Citation: Monthly Weather Review 128, 10; 10.1175/1520-0493(2000)128<3437:AIOCBT>2.0.CO;2

Fig. 22.
Fig. 22.

Soundings at (a) ST1 at 4:48, (b) ST1 at 4:52, (c) ST2 at 4:48, and (d) ST2 at 4:56. Locations of ST1 and ST2 are shown in Fig. 21a

Citation: Monthly Weather Review 128, 10; 10.1175/1520-0493(2000)128<3437:AIOCBT>2.0.CO;2

Table 1.

Model parameter settings for domains D1, D2, and D3

Table 1.
Save
  • Arritt, R. W., 1993: Effects of the large-scale flow on characteristic features of the sea breeze. J. Appl. Meteor.,32, 116–125.

  • Asai, T., and I. Nakasuji, 1973: On the stability of ekman boundary layer flow with thermally unstable stratification. J. Meteor. Soc. Japan,51, 29–42.

  • Atkins, N. T., R. M. Wakimoto, and T. M. Weckwerth, 1995: Observations of the sea-breeze front during CaPE. Part II: Dual-Doppler and aircraft analysis. Mon. Wea. Rev.,123, 944–968.

  • Black, T. L., 1994: The new NMC mesoscale Eta model: Description and forecast examples. Wea. Forecasting,9, 265–278.

  • Blanchard, D. O., and R. E. Lopez, 1985: Spatial patterns of convection in south Florida. Mon. Wea. Rev.,113, 1282–1299.

  • Brewster, K., F. Carr, N. Lin, J. Straka, and J. Krause, 1994: A local analysis system for initializing real-time convective-scale models. Preprints, 10th Conf. on Numerical Weather Prediction, Portland, OR, Amer. Meteor. Soc., 596–598.

  • Britter, R. E., and J. E. Simpson, 1978: Experiments on the dynamics of a gravity current head. J. Fluid Mech.,88, 223–240.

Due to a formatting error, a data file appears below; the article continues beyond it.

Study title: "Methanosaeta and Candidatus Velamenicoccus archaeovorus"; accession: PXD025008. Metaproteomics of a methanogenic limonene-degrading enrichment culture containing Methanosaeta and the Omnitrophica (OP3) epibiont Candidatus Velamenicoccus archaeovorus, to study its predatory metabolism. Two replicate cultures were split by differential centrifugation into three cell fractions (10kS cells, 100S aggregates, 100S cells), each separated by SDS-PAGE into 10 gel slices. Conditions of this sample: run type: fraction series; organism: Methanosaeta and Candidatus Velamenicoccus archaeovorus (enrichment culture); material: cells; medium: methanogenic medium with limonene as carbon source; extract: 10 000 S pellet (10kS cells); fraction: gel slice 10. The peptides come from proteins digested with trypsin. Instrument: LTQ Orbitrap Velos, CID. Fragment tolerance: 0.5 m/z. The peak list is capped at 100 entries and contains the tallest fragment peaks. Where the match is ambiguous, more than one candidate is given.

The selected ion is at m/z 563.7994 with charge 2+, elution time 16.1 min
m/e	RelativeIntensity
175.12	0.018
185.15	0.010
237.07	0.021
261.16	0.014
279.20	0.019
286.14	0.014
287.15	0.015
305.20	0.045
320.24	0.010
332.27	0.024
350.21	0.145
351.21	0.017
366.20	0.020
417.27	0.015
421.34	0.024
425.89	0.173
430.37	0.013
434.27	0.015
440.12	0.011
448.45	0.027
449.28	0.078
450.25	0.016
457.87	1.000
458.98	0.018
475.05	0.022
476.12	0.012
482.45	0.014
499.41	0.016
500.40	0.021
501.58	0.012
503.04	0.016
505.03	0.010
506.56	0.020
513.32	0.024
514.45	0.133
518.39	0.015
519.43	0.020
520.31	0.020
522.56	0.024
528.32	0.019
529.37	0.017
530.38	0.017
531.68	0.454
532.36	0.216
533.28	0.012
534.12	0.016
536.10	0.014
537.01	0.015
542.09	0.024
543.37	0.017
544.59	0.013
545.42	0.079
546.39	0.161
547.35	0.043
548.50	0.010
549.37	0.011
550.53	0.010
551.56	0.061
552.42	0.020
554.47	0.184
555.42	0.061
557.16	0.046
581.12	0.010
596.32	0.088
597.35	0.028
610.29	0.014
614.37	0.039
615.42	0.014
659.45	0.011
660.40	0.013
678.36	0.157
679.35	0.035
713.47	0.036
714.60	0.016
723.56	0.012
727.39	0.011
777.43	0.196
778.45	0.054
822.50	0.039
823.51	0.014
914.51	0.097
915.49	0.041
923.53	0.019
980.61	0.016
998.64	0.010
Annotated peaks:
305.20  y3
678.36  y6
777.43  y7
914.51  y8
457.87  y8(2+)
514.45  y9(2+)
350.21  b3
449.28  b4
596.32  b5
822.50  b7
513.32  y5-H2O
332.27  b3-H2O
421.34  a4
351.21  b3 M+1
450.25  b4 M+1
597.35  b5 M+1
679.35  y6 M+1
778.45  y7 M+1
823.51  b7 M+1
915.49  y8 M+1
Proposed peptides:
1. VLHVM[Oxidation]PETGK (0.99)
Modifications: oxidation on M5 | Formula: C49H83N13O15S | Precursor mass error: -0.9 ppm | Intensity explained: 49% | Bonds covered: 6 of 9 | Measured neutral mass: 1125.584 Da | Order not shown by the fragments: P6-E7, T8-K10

• Browning, K. A., 1971: Structure of the atmosphere in the vicinity of large-amplitude Kelvin–Helmholtz billows. Quart. J. Roy. Meteor. Soc.,97, 283–299.

  • ——, 1984: Morphology and classification of middle-latitude thunderstorms. Thunderstorm Morphology and Dynamics, E. Kessler, Ed., University of Oklahoma Press, 133–152.

  • Buckley, R. L., and R. J. Kurzeja, 1997: An observational and numerical study of the nocturnal sea breeze. Part I: Structure and circulation. J. Appl. Meteor.,36, 1577–1598.

  • Burpee, R. W., and L. N. Lahiff, 1984: Area-average rainfall variations on sea-breeze days in south Florida. Mon. Wea. Rev.,112, 520–534.

  • Byers, H. R., and H. R. Rodebush, 1948: Causes of thunderstorms of the Florida peninsula. J. Meteor.,5, 275–280.

  • Carpenter, R. L., Jr., K. K. Droegemeier, and A. M. Blyth, 1998: Entrainment and detrainment in numerically simulated cumulus congestus clouds. Part III: Parcel analysis. J. Atmos. Sci.,55, 3440–3455.

  • Christiansen, J., and N. Zabusky, 1973: Instability, coalescence, and fission of finite-area vortex structures. J. Fluid Mech.,61, 219–243.

  • Dailey, P. S., and R. G. Fovell, 1999: Numerical simulation of the interaction between the sea-breeze front and horizontal convective rolls. Part I: Offshore ambient flow. Mon. Wea. Rev.,127, 858–878.

  • Drazin, P. G., 1958: The stability of a shear layer in an unbounded heterogeneous inviscid fluid. J. Fluid Mech.,4, 214–224.

  • Droegemeier, K. K., and R. B. Wilhelmson, 1987: Numerical simulation of thunderstorm outflow dynamics. Part I: Outflow sensitivity experiments and turbulence dynamics. J. Atmos. Sci.,44, 1180–1210.

  • Estoque, M. A., 1962: The sea breeze as a function of the prevailing synoptic situation. J. Atmos. Sci.,19, 244–250.

  • Foote, G. B., and H. W. Frank, 1983: Case study of a hailstorm in Colorado. Part 3: Airflow from triple-Doppler measurements. J. Atmos. Sci.,40, 686–707.

  • Fuelberg, H. E., and D. G. Biggar, 1994: The preconvective environment of summer thunderstorms over the Florida panhandle. Wea. Forecasting,9, 316–326.